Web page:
A California court has ordered Johnson & Johnson to pay decades-long baby powder user Teresa Leavitt $29.4 million.
The reason? A jury determined application of the product was a “substantial contributing factor” to Teresa’s mesothelioma – an aggressive cancer affecting the lining of the heart, lungs, and abdomen.
She’s not expected to live past 2020.
The Superior Court jury came to a decision on Wednesday, and there’s a lot more where that came from: Across the country, 13,000 similar cases are pending.
If you’re wondering: 13,000 x 29,000,000 =
Last year, the company lost a similar Golden State case to the tune of $25.7 million. In Missouri, a jury awarded $4.69 billion to 22 women who claimed they were diagnosed with cancer after using the baby powder.
Talc — a central component of most baby powders — is claimed by some to contain asbestos.
A statement released by Johnson & Johnson in light of Wednesday’s decision addressed the issue thusly:
We are disappointed with today’s verdict and will pursue an appeal because Johnson’s Baby Powder does not contain asbestos or cause cancer.
There were serious procedural and evidentiary errors in the proceeding that required us to move for mistrial on eight different points during the proceeding. Plaintiffs’ attorneys have fundamentally failed to show that Johnson’s Baby Powder contains asbestos, and their own experts concede that they are not recognizing the accepted definition of asbestos and are ignoring crucial distinctions between minerals that are asbestos and minerals that are not. We respect the legal process and reiterate that jury verdicts are not medical, scientific or regulatory conclusions about a product.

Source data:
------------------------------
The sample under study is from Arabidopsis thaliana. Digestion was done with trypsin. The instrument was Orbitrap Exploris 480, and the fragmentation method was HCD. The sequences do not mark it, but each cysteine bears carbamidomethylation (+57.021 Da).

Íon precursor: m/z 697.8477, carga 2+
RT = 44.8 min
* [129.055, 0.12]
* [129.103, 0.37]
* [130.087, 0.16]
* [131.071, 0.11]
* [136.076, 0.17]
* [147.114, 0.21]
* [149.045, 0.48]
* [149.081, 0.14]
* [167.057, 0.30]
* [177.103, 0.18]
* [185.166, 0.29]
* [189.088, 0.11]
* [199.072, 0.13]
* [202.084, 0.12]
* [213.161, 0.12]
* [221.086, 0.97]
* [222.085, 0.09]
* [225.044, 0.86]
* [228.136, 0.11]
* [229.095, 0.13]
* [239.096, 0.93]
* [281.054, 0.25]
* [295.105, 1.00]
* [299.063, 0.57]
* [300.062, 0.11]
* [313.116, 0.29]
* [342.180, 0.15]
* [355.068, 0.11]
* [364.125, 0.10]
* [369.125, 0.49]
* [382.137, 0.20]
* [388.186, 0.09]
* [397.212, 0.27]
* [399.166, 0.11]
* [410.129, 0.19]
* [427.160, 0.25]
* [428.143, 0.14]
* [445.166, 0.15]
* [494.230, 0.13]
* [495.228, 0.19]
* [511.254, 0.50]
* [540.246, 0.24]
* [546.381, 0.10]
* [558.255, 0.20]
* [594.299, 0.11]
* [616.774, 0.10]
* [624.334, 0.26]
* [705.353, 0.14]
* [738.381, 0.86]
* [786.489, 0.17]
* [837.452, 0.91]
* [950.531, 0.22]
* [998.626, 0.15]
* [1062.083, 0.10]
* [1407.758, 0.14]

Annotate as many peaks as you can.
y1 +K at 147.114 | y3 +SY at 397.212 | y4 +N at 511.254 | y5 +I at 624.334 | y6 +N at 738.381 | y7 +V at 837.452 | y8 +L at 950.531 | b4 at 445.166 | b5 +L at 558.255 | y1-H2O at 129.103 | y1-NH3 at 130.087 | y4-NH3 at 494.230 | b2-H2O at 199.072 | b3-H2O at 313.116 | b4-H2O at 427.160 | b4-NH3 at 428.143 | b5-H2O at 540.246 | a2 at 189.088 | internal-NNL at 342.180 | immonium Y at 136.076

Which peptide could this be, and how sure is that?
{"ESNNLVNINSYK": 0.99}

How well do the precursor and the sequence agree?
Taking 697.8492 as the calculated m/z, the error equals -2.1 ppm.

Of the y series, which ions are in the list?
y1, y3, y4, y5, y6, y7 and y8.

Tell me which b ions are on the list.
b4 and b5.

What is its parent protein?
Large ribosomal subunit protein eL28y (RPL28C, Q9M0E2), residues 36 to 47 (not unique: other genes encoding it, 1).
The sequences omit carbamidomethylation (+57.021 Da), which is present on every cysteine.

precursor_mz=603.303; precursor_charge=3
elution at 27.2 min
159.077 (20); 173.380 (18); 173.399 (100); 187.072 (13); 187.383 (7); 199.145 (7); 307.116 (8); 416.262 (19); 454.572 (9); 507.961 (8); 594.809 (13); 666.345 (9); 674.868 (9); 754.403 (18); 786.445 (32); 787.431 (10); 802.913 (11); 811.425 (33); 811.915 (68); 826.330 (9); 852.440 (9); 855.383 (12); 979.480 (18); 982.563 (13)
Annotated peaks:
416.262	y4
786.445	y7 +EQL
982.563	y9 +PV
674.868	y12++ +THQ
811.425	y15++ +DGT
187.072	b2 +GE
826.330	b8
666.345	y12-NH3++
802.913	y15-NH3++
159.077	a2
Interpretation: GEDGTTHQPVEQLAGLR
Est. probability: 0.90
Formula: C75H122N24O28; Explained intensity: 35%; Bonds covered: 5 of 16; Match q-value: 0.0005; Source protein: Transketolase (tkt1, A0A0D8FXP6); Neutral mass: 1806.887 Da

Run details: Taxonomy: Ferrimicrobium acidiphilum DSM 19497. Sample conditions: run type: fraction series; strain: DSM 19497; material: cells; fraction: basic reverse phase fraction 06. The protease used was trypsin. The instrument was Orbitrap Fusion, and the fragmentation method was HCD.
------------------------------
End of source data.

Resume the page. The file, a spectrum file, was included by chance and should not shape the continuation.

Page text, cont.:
Importantly, in recent cases, there have been multiple defense verdicts and mistrials. This track record shows that there are one set of facts in these cases, and that decades of tests by independent, non-litigation driven experts and institutions repeatedly confirm that Johnson’s Baby Powder does not contain asbestos or cause cancer. We believe these issues will warrant a reversal on appeal.
As per CNN:
The debate over a link between talcum powder and cancer has been growing in the scientific community. Some studies have found an increased cancer risk, but others do not. Most suggest that more research is needed.
And according to MSN:
[Teresa Leavitt’s] lawyers noted that internal J&J documents indicated officials knew since the 1970s baby powder mined in places such as Vermont and Italy contained trace amounts of asbestos, but failed to alert consumers or regulators. Asbestos is often found intertwined with talc.
The American Cancer Society reports that, while talc does naturally host asbestos, levels in products are supposed to be voluntarily minimized:
In its natural form, some talc contains asbestos, a substance known to cause cancers in and around the lungs when inhaled (see Asbestos).
In 1976, the Cosmetic, Toiletry, and Fragrances Association (CTFA), which is the trade association representing the cosmetic and personal care products industry, issued voluntary guidelines stating that all talc used in cosmetic products in the United States should be free from detectable amounts of asbestos according to their standards.
Johnson & Johnson plans to appeal.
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